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Do Students Actually Respond to Haverford’s Symptom Checking Emails?

In a time of much uncertainty there exists one constant that all Haverford students, faculty, and staff can rely on: the daily 4:33 am email. Sent from, it contains that day’s Covid-19 Symptom Checking Confirmation. 

Generated automatically, the email contains a link that directs the user to a short survey, which asks if they are currently exhibiting any symptoms of Covid-19. Additionally, the survey also prompts each individual to rate the college’s overall pandemic response and protocols on a scale of 1-10, with a 1 meaning “not well at all” to a 10 indicating “very well.” 

Symptom checking and contact journaling constitute two of the six pillars of Covid-19 safety protocols on campus. The other four include masking, biweekly testing, social distancing, and frequent hand washing.

Although a September 2 email from President Wendy Raymond indicated that responding to the survey was optional, an email sent by Dean Joyce Bylander on October 2 clarified that all community members should take the survey each morning. 

Dean Bylander’s email emphasized the importance of continuing to monitor and report symptoms. “Your daily responses help us understand how diligent we are being as a community over time,” she wrote to the student body. 

The survey simply asks community members to check “yes” or “no” depending on if they have considered their health and potential symptoms. It also reminds students to remain in their dorm rooms and contact health services, as well as their dean, should they be symptomatic. Employees are expected to stay home and report to their supervisor in the same scenario. 

However, the email has begun going ignored or getting forgotten by many. “I do [the survey] sometimes, but…it just comes so early and it’s hard to remember,” reflected Jonathan Hill ‘24. 

Hill isn’t alone in having this sentiment. Many students have found that the early timestamp often leads to the email getting lost amongst many other notifications and emails.

The survey is sent out to 1,800 students, faculty, and staff members each morning. According to Spencer Golden, the college’s Associate CIO and Director of Enterprise Systems, “The response rate varies quite a bit but tends to fall between 550 and 650 responses a day on weekdays. On weekends the response rate falls a bit to between 430 and 500 responses.”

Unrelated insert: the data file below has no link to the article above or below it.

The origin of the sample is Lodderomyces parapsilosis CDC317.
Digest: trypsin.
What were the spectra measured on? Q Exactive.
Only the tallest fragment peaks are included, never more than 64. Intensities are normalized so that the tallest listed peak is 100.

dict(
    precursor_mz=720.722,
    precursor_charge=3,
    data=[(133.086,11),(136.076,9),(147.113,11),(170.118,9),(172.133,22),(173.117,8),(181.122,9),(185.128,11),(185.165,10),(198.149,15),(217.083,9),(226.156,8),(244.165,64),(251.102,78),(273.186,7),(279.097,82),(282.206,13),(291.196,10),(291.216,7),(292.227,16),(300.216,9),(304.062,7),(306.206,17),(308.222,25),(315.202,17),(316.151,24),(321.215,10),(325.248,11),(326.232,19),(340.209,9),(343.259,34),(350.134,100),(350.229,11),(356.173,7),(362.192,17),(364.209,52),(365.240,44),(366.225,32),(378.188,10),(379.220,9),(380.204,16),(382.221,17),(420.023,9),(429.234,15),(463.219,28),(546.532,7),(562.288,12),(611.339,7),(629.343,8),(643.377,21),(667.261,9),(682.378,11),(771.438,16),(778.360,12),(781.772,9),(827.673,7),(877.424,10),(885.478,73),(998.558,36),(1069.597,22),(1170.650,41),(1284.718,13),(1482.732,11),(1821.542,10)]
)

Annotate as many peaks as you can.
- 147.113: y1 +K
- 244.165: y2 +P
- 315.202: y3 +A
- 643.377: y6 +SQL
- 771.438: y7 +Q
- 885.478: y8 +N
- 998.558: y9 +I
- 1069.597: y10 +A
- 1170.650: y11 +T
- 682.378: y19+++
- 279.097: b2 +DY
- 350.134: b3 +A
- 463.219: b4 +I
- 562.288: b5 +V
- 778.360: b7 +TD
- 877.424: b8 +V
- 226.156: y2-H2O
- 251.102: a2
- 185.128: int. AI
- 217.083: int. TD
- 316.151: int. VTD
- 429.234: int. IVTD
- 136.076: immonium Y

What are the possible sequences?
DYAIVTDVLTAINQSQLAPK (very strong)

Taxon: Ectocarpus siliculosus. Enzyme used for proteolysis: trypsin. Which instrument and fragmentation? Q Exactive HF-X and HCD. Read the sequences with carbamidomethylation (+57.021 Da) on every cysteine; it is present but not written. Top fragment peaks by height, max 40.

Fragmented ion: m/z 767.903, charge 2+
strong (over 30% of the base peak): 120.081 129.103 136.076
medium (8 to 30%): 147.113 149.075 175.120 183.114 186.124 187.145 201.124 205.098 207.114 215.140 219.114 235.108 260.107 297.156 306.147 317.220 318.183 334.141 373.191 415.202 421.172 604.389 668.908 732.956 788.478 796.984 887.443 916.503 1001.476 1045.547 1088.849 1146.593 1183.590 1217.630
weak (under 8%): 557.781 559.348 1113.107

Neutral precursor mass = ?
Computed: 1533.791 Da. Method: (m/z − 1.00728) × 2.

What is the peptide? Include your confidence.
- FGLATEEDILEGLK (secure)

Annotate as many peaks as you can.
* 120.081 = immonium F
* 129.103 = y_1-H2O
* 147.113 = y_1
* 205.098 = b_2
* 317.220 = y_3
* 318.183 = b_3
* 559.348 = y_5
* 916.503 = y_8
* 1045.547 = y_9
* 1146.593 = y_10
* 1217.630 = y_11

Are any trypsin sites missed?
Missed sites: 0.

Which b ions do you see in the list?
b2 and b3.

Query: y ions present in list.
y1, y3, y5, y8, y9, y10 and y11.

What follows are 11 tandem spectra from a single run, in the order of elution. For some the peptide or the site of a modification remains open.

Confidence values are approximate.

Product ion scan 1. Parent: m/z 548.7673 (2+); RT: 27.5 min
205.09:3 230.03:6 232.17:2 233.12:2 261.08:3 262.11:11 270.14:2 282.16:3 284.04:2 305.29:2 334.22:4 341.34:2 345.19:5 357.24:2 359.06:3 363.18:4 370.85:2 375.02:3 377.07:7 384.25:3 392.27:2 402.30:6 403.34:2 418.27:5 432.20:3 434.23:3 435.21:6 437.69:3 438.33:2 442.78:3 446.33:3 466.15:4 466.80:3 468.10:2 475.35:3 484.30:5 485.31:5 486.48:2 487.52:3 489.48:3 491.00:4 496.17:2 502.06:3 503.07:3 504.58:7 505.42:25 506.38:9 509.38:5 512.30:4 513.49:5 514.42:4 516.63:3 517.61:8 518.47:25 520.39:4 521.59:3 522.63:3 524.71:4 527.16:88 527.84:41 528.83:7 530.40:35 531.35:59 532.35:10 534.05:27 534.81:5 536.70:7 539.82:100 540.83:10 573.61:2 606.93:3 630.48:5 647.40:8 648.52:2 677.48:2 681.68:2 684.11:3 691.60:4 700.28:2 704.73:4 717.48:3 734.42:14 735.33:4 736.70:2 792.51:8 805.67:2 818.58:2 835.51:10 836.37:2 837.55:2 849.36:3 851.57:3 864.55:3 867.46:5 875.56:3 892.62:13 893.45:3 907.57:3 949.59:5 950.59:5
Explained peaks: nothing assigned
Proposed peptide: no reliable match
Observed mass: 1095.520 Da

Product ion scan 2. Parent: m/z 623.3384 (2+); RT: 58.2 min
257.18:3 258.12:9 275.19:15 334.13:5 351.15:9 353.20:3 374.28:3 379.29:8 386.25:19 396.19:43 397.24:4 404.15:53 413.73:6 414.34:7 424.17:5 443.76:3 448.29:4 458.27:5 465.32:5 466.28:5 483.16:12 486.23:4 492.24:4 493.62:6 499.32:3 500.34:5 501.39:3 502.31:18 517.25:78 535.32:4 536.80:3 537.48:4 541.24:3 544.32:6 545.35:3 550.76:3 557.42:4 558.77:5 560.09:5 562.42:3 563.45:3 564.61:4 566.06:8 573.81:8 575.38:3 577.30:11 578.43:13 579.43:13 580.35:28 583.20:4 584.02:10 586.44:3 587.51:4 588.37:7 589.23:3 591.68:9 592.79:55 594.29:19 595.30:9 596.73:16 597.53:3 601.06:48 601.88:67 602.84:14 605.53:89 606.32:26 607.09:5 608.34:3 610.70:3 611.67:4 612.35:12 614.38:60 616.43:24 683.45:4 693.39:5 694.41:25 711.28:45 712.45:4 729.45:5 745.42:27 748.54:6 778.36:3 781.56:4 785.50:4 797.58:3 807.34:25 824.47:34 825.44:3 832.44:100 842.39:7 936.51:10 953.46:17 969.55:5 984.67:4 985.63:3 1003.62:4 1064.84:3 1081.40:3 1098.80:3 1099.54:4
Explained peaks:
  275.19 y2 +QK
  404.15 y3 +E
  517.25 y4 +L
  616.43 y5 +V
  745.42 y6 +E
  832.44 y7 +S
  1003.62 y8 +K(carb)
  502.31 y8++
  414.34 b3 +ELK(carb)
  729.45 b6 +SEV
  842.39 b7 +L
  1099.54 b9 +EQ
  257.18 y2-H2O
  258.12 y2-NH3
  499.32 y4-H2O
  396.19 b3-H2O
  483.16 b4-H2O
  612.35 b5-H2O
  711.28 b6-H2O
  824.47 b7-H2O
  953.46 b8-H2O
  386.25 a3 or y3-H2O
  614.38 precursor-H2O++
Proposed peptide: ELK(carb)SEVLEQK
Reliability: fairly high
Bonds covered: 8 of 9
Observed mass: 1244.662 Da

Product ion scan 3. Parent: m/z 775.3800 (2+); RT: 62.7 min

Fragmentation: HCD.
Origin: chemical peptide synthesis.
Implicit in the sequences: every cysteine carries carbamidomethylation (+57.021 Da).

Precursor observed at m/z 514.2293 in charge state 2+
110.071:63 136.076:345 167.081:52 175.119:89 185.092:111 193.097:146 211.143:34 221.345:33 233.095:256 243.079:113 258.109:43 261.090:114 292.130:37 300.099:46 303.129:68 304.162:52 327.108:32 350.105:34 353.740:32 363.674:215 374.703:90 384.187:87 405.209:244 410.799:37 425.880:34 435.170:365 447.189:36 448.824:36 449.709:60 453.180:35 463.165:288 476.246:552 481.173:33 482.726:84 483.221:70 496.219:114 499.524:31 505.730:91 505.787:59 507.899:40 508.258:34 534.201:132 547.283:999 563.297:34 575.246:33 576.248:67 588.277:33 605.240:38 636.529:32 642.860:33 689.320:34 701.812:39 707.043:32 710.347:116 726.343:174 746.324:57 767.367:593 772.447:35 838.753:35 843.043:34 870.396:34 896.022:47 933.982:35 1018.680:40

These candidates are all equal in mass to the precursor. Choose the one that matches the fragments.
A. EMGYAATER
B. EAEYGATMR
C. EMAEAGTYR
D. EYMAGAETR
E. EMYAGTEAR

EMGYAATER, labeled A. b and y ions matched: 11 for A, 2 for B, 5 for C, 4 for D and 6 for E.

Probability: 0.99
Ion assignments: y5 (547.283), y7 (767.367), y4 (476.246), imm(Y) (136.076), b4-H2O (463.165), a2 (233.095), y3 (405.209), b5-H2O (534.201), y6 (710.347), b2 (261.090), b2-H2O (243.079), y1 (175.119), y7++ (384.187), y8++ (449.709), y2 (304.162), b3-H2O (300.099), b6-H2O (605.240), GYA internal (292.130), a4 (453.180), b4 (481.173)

Even when people do respond to the survey, some wonder how effective symptom checking can be in light of the unique challenges posed by the Coronavirus, including the wide range of symptoms that infected individuals present and, in many cases, the absence of any symptoms at all. One study has also found that as many as 40-45 percent of Covid-19 infections are asymptomatic. 

Considering this information, it’s no wonder some students are unsure of the true benefits of symptom checking on campus. “The symptoms are so varied I could imagine it’s very hard to tell if you are actually sick,” Ellie Kerns ‘22 notes.

In addition to symptom checking, Haverford expects community members to keep a contact tracing journal. The college defines close contact as an interaction within six feet and lasting 10 minutes or longer, regardless of whether the individuals are masked.

Some question how seriously the community has committed to monitoring their health and symptoms, as well as identifying their close contacts. “Most people I know don’t really care that much about it and don’t actually take into consideration the questions,” Ravi Eaton ‘24 said.

Plus, Ravi points out, symptom checking and contact tracing are only useful measures when everyone commits to them. 

“I have been regularly symptom checking and trying to do my best to limit close contacts and keep track of who I’m with,” he shared. “However I’m not sure how effective this measure is because it is only as good as the weakest link” he further added. 

Despite uncertainties about the success of symptom checking and contact journaling, as well as some inconsistencies in how regularly people are reporting, a number of students remain committed to these measures.

“I’ve been taking protocols very seriously,” explains Rachel Schiffer ‘23, who is currently living off-campus but commuting for classes. “The College going to Level 2 has a very big impact on me, as the difference between Level 1 and Level 2 for me is the difference between getting to see anyone in person during the week outside of class and not having any social contact.” 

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